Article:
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Sufficient medical evidence was adduced by the State from which a jury could have found beyond a reasonable doubt that the children were made ill by the drug and the death of Ana resulted therefrom. The complicating factor is the submission of the two offenses to the jury at the first trial with instructions to find guilt or innocence on each, and the jury's finding of guilt as to child cruelty but disagreement with respect to manslaughter.
I am satisfied that in the circumstances of this case, the child cruelty offense should have been given to the jury, not as a distinct and separate crime but as a lesser included offense of manslaughter. See State v. Wright , 132 N.J. Super. 130, 147, 150 (App. Div. 1974), rev'd on other grounds on dissenting opinion, 66 N.J. 466 (1975). The charges of manslaughter and child cruelty clearly arose out of a single incident: the administration of paregoric. Once the jury determined that the child's death was caused by a culpable act or omission on the part of the parents, the remaining issue was whether their conduct was of such nature as to constitute manslaughter, or, if not, whether it was nevertheless sufficient to establish cruelty toward the child within the meaning of N.J.S.A. 9:6-1 and 9:6-3. Cf. State v. Pickles , 46 N.J. 542, 555-556 (1966). This called for a verdict on one or the other, but not both.
Had the jury found defendants guilty of both offenses at the first trial, there would be no problem, for in that event the child cruelty conviction would have merged into that for manslaughter, and only one sentence imposed on the manslaughter conviction. Here, each defendant was given a suspended two to three-year sentence on the child cruelty count, placed on probation for five years and fined $500. After the second trial, Hofford was additionally sentenced to a jail term of 364 days, all but six months of which was suspended; and Mrs. Hofford received a like jail term, all but four months being suspended. The State suggests that defendants were not prejudiced by this subsequent conviction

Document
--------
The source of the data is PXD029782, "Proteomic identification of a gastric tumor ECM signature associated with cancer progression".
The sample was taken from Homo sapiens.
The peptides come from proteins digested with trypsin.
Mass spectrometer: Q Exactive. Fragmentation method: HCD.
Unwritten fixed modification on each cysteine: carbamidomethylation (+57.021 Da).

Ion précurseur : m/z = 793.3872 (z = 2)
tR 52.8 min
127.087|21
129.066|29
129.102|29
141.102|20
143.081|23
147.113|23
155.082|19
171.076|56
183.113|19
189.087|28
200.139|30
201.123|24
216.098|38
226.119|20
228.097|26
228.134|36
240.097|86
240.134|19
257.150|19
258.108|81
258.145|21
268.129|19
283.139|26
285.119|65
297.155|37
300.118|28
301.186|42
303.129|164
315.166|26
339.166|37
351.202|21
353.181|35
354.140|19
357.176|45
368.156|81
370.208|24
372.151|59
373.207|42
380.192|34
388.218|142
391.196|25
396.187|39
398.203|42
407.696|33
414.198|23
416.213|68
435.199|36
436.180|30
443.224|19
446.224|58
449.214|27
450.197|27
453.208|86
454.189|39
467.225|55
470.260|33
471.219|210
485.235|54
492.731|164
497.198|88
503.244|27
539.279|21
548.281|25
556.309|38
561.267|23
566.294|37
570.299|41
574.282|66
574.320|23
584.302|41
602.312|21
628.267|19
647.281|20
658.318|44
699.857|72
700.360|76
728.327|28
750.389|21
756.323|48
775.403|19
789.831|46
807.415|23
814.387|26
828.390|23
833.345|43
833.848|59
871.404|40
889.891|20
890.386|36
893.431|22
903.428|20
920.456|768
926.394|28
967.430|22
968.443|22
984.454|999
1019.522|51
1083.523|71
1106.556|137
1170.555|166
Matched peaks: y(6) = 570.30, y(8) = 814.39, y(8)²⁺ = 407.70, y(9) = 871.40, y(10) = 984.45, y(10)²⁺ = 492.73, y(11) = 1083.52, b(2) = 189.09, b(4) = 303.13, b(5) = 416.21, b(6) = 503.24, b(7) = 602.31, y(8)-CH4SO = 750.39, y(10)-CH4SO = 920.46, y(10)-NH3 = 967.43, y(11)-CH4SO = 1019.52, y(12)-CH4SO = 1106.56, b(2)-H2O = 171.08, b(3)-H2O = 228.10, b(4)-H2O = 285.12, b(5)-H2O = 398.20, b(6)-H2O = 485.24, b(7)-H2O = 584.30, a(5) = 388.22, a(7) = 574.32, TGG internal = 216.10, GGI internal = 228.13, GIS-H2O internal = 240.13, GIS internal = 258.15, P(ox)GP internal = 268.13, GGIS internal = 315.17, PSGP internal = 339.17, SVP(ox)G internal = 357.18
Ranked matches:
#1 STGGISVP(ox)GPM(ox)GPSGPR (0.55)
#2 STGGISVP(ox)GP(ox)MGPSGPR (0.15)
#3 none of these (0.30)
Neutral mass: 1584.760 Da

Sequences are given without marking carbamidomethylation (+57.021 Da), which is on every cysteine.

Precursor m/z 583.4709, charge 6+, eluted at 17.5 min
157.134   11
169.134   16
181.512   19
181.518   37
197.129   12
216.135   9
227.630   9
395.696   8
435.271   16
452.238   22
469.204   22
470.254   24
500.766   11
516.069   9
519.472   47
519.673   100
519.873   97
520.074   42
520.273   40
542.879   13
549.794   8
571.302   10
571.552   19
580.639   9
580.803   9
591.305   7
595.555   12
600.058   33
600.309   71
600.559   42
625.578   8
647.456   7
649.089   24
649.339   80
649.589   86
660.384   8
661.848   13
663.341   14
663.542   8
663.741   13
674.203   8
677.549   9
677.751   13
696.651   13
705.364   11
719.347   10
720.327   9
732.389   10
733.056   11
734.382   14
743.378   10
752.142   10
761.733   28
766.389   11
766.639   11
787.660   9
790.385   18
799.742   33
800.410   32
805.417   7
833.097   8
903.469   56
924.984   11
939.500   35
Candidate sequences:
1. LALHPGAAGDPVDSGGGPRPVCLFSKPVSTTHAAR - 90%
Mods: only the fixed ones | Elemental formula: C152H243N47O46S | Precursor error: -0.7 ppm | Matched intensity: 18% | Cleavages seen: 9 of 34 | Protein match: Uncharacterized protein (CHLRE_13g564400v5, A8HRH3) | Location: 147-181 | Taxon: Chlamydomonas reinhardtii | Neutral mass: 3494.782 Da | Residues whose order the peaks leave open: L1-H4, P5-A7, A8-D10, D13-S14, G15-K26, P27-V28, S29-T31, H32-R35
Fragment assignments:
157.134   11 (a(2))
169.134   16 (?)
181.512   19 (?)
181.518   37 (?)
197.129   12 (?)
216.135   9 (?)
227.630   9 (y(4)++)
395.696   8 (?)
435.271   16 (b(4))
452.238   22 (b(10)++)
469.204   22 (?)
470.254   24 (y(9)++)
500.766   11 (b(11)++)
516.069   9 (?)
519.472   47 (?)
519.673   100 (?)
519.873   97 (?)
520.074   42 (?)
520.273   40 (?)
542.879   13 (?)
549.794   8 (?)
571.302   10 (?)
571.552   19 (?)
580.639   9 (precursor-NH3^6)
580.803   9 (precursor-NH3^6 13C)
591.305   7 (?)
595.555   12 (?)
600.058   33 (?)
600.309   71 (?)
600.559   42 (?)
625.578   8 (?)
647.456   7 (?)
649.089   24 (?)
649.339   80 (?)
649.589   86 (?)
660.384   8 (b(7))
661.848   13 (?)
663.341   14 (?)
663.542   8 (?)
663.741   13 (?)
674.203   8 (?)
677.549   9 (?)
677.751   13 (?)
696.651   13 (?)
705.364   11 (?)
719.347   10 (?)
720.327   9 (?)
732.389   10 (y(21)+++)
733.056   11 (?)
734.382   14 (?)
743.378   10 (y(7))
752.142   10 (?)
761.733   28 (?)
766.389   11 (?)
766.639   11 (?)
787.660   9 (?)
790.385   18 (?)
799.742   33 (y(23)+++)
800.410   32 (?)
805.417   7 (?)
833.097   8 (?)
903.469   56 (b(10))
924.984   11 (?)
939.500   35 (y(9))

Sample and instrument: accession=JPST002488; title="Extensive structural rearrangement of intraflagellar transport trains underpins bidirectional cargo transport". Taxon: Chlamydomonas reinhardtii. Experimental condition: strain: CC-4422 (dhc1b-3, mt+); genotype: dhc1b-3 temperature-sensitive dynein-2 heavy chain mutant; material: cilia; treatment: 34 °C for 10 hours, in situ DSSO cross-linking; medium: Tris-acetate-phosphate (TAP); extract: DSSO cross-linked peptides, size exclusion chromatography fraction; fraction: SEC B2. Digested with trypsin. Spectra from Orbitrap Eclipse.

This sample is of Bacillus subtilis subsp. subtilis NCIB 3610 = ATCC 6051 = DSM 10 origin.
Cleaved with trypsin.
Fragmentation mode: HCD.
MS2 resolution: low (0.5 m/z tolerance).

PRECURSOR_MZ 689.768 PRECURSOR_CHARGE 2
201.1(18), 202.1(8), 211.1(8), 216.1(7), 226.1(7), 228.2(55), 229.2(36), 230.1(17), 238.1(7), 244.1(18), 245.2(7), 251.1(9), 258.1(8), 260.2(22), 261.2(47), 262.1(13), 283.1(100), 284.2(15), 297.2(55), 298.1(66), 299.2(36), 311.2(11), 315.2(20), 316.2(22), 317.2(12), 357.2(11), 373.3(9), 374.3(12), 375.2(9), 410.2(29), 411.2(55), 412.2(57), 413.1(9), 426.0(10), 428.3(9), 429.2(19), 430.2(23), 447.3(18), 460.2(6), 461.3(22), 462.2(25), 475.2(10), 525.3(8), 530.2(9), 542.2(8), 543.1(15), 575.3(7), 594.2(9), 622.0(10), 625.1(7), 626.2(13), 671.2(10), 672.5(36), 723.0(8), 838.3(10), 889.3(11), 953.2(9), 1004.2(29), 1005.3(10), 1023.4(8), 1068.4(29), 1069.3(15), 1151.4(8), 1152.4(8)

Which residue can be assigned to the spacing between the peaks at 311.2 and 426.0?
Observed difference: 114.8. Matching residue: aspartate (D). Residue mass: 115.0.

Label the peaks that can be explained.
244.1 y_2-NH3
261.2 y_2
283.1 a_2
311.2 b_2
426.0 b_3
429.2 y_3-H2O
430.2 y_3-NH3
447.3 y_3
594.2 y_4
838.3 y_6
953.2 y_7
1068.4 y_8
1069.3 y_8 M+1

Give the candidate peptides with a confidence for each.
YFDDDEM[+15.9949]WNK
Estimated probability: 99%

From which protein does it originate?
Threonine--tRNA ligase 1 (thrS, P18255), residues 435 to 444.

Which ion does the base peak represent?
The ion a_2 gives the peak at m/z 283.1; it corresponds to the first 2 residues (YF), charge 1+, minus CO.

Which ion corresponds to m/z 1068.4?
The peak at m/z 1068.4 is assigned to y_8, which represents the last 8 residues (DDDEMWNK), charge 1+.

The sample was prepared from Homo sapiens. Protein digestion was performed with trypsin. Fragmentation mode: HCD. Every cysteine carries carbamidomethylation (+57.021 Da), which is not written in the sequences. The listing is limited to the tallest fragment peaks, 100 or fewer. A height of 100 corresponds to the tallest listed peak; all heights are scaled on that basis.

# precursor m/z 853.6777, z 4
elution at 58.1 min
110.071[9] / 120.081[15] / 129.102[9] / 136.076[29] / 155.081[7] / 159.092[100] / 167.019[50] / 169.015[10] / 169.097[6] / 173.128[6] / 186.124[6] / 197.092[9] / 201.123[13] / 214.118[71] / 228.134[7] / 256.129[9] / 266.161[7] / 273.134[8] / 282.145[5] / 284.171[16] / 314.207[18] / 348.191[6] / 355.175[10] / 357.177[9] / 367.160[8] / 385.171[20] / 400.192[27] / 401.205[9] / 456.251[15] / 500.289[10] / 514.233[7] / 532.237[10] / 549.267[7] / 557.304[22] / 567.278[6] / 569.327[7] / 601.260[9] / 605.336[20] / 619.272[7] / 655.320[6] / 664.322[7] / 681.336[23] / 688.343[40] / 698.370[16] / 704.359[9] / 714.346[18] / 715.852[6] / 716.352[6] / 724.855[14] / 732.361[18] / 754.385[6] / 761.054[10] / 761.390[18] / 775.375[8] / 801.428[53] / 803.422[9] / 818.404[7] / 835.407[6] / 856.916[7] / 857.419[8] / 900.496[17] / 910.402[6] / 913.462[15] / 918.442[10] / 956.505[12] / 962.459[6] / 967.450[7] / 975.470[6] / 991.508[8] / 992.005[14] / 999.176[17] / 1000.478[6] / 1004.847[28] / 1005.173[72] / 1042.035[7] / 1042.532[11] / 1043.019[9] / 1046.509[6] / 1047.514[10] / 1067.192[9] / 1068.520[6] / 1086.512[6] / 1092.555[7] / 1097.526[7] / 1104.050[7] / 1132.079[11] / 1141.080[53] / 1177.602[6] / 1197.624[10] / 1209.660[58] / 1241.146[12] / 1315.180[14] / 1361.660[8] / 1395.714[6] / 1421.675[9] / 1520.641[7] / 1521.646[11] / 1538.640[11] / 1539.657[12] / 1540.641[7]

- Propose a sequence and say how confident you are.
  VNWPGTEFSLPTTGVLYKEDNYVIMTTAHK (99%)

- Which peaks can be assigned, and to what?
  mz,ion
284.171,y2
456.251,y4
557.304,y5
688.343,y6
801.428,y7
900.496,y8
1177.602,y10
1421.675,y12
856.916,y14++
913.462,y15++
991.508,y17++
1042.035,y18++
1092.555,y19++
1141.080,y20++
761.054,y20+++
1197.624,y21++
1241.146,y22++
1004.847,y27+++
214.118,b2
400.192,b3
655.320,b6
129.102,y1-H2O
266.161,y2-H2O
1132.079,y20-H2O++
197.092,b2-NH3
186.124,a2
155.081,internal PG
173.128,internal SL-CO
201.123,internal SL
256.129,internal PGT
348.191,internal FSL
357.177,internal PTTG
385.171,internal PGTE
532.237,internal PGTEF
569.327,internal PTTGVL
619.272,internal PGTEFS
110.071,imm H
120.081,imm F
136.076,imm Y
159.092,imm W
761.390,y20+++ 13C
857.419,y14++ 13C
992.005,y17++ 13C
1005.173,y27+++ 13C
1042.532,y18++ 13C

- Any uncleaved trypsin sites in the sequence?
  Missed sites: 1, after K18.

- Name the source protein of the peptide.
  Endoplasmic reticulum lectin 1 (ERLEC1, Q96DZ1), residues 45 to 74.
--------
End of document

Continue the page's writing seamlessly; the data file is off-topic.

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for manslaughter, since, if it is upheld, there will be a merger. I cannot agree that there was no prejudice. At the earlier trial both counts were before the jury, and instructions were given on the essential elements of each offense. The jury could have found defendants not guilty of either, or guilty of one or the other (or both, on the charge as given). A choice of verdicts was thus available. It is apparent that although the jury was satisfied a case of child cruelty had been established beyond a reasonable doubt, they could not reach unanimity as to any greater culpability on the part of defendants.
But at the second trial the only choice allowed the jury was a verdict of either guilty or not guilty, despite evidence from which the jury could rationally have found the circumstances to be such that defendants' culpability, if any, amounted only to child cruelty, as was the case at the first trial, and not to manslaughter. The jury was thus placed in an "all or nothing" situation in which a finding adverse to defendants could obviously result, as it did here, only in a verdict of guilty of manslaughter. Cf. State v. Lopez , 160 N.J. Super. 30, 36 (App. Div. 1978). I am convinced that depriving defendants of their right to have the jury consider the lesser included offense constituted plain error, requiring vacation of the child cruelty conviction, reversal of the manslaughter conviction, and a remand for a new trial limited to those charges.